(By Larry Hodges)
A warm-up is different than practice. Practice is to improve, maintain, or fine-tune a technique. Few players improve unless they do lots of this. However, the focus of this tip is on warming up.
Warm-up is to groove your shots before playing matches. (You also warm up before a practice session, but that’s more to loosen up before serious drilling.) How can you improve your warm-up?
Don’t go to the table cold. Do some easy jogging and perhaps some shadow practice to warm up the muscles.
Especially for a tournament, try to arrange in advance to warm up with someone you are used to practicing with. The partner you choose should be a relatively steady player – you can’t groove your shots against someone who hits each shot erratically. Your partner should also be reliable – it doesn’t help if he doesn’t show up or shows up late when all the tables are taken.
You should decide in advance what you need to warm up. Make sure to warm up every major aspect of your game! That means forehands and backhands, crosscourt and down-the-line, looping, blocking, footwork, and so on. Don’t forget pushing! Many players will push erratically in a match because they didn’t warm it up. Even serves should be warmed up, especially deep ones that can be tricky to pull off if not warmed up first. For most techniques, 2-3 minutes might be enough to warm it up, but take whatever time is needed.
A really good warmup, covering everything, takes at least 45 minutes or more, though you can probably get most of it done in 30 minutes. The less time you have, the more you’ll have to cut corners. For club play, you might not be able to get all this in unless you come early. Many players simply warm up the basics for maybe 5-10 minutes, and then warm up the rest by playing matches. You can do that, but it might not optimize your play.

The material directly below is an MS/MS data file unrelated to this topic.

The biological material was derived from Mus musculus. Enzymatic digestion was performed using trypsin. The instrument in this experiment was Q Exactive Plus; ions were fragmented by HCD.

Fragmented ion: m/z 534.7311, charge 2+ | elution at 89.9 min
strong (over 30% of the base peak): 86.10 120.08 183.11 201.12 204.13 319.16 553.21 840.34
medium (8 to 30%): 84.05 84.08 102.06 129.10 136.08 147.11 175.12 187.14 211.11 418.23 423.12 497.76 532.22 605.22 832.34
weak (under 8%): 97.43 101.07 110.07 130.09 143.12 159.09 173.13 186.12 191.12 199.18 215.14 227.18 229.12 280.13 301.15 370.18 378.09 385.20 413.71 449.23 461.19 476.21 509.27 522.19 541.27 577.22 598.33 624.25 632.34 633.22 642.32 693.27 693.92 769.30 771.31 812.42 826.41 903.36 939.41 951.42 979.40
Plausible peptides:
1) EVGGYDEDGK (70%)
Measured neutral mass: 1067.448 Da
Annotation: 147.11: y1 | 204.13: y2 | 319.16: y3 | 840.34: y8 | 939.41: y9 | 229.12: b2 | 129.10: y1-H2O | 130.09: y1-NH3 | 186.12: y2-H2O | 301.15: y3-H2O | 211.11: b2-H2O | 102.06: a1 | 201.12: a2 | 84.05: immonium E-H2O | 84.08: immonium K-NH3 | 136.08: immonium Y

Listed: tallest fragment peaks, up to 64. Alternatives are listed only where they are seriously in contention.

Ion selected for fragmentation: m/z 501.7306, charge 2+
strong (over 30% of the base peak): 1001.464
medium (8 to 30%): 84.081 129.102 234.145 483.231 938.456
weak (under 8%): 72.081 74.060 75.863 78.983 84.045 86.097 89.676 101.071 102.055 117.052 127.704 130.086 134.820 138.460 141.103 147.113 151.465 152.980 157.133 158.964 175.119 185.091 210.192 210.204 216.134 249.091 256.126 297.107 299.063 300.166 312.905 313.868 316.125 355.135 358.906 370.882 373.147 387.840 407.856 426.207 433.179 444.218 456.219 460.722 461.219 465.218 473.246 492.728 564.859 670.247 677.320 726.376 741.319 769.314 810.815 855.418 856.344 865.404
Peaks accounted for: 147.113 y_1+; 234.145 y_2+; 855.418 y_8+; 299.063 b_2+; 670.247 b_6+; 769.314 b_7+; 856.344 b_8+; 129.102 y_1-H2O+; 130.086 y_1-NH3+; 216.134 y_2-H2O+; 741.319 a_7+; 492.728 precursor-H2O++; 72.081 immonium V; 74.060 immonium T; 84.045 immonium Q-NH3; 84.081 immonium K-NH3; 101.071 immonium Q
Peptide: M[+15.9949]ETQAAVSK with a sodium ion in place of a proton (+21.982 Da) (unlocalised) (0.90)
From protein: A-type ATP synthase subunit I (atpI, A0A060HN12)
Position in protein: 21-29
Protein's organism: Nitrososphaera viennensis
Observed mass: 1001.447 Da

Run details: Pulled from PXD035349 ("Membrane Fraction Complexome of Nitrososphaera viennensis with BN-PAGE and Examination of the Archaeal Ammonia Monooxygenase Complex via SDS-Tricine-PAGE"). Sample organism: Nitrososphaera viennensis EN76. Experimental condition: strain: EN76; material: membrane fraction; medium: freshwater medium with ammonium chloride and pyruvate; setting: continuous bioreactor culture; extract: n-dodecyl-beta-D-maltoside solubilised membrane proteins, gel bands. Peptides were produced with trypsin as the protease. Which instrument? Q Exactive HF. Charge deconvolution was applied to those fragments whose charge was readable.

Finish the warmup by playing actual points. You might start off with common rally types. For example, you might have one person serve backspin, the receiver pushes long, the server loops, and play out the point. At the end, play regular points. Many players leave out this part – and the first time they play regular points is in a real match. Not the best way to prepare!
How do you know if you’ve had a good warmup? You’ll feel ready to play. If you don’t, then you didn’t get a good warmup. And the nice thing is that, cumulatively, these warm-ups not only prepare you for a match, but they also help you improve as you groove your shots.
Stay “In The Loop” with Butterfly professional table tennis equipment, table tennis news, table tennis technology, tournament results, and We Are Butterfly players, coaches, clubs and more.